Monthly Archives: September 2013

Young people get an education about slavery: DAY #1 of “Cradle” Blogging Tour

HandonStatue5

Young people touch the welts on the back of the bronze statue of Sojourner Truth, the abolitionist and suffrage activist, whose statue as a slave child was unveiled in Ulster County in the Hudson Valley on the first day of the blogging tour of the “Cradle” of the women’s rights movement of the United States.  Read article by Olivia Twine. Article by Marguerite Kearns. Photo: Olivia Twine. For more information: http://letsrockthecradle.com

12 Reasons Why the “Spirit of 1776″ Wagon is a Treasure!

The "Spirit of 1776" suffrage wagonAnd you thought the “Spirit of 1776″ suffrage campaign wagon was safely tucked away in a warehouse of the New York State Museum near Albany, NY. Wrong! The security team at the museum warehouse will note the wagon is in its usual place. However, the wagon’s 1776 spirit is heading out in late September for a blogging tour of the “Cradle” of the women’s rights movement in the US .

Your spirit can join in with the fun. Follow the Suffrage Wagon by signing up for a seat on the blogging bus. It’s free. You don’t have to leave home. And if for some reason, you can’t join us live, stop by when it’s convenient. Join us at LetsRockTheCradle.com

The suffrage wagon called the “Spirit of 1776″ is considered an important part of American history. Here are 12 reasons why:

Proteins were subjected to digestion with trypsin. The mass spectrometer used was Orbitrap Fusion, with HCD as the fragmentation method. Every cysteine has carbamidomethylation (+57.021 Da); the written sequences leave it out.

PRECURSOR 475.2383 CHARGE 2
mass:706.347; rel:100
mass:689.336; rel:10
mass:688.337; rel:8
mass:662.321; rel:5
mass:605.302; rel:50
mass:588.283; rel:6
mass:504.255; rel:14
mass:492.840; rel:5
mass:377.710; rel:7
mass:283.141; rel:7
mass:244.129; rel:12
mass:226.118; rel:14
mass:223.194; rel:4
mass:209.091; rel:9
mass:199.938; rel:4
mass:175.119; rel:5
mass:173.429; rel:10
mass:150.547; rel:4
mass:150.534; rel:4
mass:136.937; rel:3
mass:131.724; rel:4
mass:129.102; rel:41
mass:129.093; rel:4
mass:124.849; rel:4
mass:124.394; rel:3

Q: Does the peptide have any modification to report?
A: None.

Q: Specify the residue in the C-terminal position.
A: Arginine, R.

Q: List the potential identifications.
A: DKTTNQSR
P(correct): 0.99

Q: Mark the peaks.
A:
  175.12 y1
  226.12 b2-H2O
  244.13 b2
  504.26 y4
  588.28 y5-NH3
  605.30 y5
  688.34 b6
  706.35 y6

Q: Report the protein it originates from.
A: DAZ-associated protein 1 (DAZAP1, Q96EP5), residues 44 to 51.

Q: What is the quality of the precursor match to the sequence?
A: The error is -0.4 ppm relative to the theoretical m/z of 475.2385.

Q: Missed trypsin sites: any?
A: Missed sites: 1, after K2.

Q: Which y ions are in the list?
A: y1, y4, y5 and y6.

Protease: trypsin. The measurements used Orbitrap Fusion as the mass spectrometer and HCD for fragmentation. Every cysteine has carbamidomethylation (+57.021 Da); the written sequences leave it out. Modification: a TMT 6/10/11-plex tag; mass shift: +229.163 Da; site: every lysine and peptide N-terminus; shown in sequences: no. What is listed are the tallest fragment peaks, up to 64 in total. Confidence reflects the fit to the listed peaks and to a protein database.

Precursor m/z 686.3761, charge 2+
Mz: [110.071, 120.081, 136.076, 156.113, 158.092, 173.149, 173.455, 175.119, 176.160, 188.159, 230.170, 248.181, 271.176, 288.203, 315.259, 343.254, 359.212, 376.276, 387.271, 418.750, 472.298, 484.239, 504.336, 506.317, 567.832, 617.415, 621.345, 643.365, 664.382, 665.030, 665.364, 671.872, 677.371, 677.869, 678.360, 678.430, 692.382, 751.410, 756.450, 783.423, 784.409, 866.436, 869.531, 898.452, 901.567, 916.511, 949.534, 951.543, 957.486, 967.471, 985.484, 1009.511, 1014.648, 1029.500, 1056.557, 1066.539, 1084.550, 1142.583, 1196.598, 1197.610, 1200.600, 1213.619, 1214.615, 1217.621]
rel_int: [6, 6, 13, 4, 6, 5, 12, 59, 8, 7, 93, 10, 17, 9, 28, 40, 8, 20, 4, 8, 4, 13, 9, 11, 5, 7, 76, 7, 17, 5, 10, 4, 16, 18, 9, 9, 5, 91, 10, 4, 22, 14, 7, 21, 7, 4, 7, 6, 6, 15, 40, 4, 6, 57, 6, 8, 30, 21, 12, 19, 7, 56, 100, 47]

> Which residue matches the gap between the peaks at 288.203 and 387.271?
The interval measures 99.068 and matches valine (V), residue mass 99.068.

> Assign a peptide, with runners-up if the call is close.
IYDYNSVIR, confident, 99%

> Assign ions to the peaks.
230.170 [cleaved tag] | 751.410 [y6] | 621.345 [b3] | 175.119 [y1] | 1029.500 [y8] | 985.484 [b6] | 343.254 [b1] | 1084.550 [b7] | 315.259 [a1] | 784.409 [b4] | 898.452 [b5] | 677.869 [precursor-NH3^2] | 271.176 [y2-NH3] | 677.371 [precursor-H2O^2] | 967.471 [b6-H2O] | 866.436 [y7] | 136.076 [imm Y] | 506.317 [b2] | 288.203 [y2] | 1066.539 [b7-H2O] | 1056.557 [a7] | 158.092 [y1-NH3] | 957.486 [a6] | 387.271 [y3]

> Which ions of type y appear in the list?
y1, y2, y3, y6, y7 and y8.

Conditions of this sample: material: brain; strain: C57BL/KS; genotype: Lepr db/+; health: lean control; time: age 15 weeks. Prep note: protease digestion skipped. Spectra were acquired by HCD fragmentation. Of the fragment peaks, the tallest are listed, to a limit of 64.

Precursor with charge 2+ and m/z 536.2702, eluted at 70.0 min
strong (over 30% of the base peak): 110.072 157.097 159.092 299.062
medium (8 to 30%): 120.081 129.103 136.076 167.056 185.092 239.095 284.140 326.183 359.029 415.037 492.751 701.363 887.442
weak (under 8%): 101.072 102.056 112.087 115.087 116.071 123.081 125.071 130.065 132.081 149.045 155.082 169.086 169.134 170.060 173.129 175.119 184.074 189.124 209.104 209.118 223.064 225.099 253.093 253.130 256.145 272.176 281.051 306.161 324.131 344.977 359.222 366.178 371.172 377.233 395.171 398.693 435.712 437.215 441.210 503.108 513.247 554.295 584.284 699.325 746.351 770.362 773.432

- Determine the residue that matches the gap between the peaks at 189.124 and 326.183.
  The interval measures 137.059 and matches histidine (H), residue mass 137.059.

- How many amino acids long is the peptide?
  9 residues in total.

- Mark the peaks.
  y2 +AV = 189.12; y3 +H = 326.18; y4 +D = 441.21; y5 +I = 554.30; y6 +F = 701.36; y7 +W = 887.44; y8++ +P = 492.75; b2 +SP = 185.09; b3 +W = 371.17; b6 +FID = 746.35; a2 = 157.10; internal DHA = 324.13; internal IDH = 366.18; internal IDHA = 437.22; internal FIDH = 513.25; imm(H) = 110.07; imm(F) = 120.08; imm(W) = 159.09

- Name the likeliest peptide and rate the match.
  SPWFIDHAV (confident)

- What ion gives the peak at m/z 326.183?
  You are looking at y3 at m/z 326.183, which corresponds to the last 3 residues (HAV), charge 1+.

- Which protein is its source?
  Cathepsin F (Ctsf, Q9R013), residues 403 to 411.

1. The suffrage wagon a prime artifact of the suffrage movement in NYS and the nation;

2. The suffrage wagon can be exhibited in a stationary place or taken on the road to travel;

3. The wagon symbolizes the national suffrage theme of the unfinished American Revolution and the “Spirit of 1776” theme of the Declaration of Sentiments going back to Seneca Falls in 1848;

4. The suffrage campaign wagon is in the collection of the NYS Museum and already has been seen by thousands of people in an exhibit at the state museum in 2010 and Governor Andrew Cuomo’s Capitol exhibit in 2012;

5. The wagon has a constituency of people who follow its stories from history through an online multimedia news and story platform called Suffrage Wagon News Channel (http://suffragewagon.org);

6. The wagon has been well documented in its history, including coverage of the “Spirit of 1776” wagon’s travels by the New York Times, the Brooklyn Daily Eagle, the New York Tribune, and many other papers in 1913;

7. The New York Archives magazine in Albany, NY is preparing an article on the “Spirit of 1776” wagon that is scheduled to appear in October 2013;

8. The wagon is representative of the extensive grassroots organizing that was necessary for NYS suffrage movement leaders to campaign in 1915 and ultimately win the franchise for New York’s women in 2017;

9. The “Spirit of 1776” has come to represent the decade-long activism of the Kearns family (Edna, Wilmer, and their daughter Serena and descendants) for whom the NYS woman suffrage movement has been a family affair;